Policymakers have singled out the higher education system as a critical area of vulnerability in American society. Christopher Wray memorably stated before the Senate Judiciary Committee that China now poses a “whole of society” threat to the United States. Reports on the trove of federal investigations into the Chinese theft of research from American medical schools is the latest confirmation of how pervasive the risk is.
Yet there is a fundamental disconnect between the way policymakers in Washington and university administrators across the country think and write about Chinese students in the United States. The proliferation of cultural education programs funded by the Chinese government along with other national security concerns have put policymakers on defense. American government policies and messaging have rightly focused on rooting out malign foreign influences on campuses and developing more targeted student visa screening processes to guard against espionage.
But the grave need for these kinds of solutions has debased the quality of the debate by pushing extreme solutions into the mainstream. Last year, the Trump administration seriously considered banning student visas to Chinese nationals, demonstrating a sharp departure from a principle that the federal government once fully embraced. American universities are uniquely positioned to advance democratic values at home and abroad. Two hallmark American postwar initiatives, the Fulbright Program and the Peace Corps, were created in response to fundamental national security threats and were grounded in the public principle that “people to people” exchanges are not simply diplomatic window dressing, but can play an important role in helping advance American strategic interests abroad.
As Chinese influence campaigns abound in democratic societies today, from having professional basketball players silence the criticism of police brutality in Hong Kong to leveraging Hollywood to advance its position on Taiwan and the South China Sea, it is now more important than ever for policymakers to view universities as one of the most compelling public diplomacy assets of the United States. When on campus, foreign students not only contribute to a more enriching university experience, they also provide the United States the opportunity to discuss human rights and the merits of working in and contributing to a free society. The opportunity is likely to pay even greater dividends when foreign students from countries without strong democratic institutions come away from their studies with improved perspectives of the United States and the values it holds dear.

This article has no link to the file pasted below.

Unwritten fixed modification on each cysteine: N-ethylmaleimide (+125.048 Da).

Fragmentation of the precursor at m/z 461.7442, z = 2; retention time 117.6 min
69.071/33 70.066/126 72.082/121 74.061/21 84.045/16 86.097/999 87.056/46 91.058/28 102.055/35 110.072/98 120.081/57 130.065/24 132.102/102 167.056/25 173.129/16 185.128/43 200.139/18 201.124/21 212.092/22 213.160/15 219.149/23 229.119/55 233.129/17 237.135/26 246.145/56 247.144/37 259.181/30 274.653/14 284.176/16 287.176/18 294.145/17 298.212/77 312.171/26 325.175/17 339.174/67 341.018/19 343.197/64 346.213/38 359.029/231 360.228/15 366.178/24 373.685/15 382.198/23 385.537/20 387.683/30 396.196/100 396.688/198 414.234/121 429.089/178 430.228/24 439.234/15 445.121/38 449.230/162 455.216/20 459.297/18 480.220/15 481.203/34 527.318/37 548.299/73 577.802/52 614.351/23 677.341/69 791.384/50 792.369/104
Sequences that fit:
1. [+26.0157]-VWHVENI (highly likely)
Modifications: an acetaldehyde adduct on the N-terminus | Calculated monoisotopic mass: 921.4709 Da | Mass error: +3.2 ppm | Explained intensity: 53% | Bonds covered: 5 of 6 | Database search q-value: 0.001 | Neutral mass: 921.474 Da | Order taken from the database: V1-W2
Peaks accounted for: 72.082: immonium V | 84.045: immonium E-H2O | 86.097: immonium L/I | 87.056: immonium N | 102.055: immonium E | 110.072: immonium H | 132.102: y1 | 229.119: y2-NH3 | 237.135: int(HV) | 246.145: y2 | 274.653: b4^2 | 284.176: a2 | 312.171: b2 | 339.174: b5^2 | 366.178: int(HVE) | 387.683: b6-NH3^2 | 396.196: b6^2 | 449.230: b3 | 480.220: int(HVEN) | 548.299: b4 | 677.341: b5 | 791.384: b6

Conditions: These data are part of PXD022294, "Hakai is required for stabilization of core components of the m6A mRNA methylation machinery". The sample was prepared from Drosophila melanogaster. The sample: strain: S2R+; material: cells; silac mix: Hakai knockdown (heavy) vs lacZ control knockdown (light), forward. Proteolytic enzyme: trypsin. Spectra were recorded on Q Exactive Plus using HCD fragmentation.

This outcome is not guaranteed. It takes creating campus environments where international students feel comfortable integrating with student organizations and are not segmented from classroom discussions about politics. American administrators and professors cannot shirk their duties as stewards of free expression and liberal democratic values. Whether a university leader is representing the United States abroad or a professor is lecturing on campus, instead of tiptoeing around Chinese human rights abuses, they should boldly call out such wrongdoings, including arbitrary Chinese government detention of academics. When Harvard University President Larry Bacow recited a verse by a famed Uighur poet at Peking University this year, it was a significant gesture, but more must be done.
Universities may operate as international enterprises, but they ultimately represent American values no matter where they extend. The overseas campuses of American universities have charted a concerning path of restraint and compromise on discussions about values. Administrators of elite universities cannot reasonably claim the institutions they manage have an “unrivaled commitment to openness” if they compromise values with censorship, even when operating in less democratic environments. The latest examples are Columbia University canceling talks on the rights of women at its global center in Beijing, and Yale University making the decision to remove a course about dissent at its campus in Singapore.
Polls of democracies around the world have suggested that most people are dissatisfied with the way democracy is functioning in their countries. Policymakers in government must address national security concerns, and administrators at universities need to keep classroom lights on. With faith in democracy wobbling, however, there is no room for impulsive reactions that silence organic discussions about democratic values on campuses.
If such trends continue, both the government and the academy will lose sight of the role of universities in strengthening societal commitment to democratic ideals, and we will miss a vital opportunity to make the case for a liberal democratic way of life to future generations of students. Only with communication between policymakers and universities beyond the beltway can the United States be positioned to safeguard its value system at home and compete maximally across the ideological domain abroad.
Kristine Lee is an associate fellow for the Asia Pacific Security Program at the Center for a New American Security. Joshua Fitt is a researcher for the Asia Pacific Security Program at the Center for a New American Security.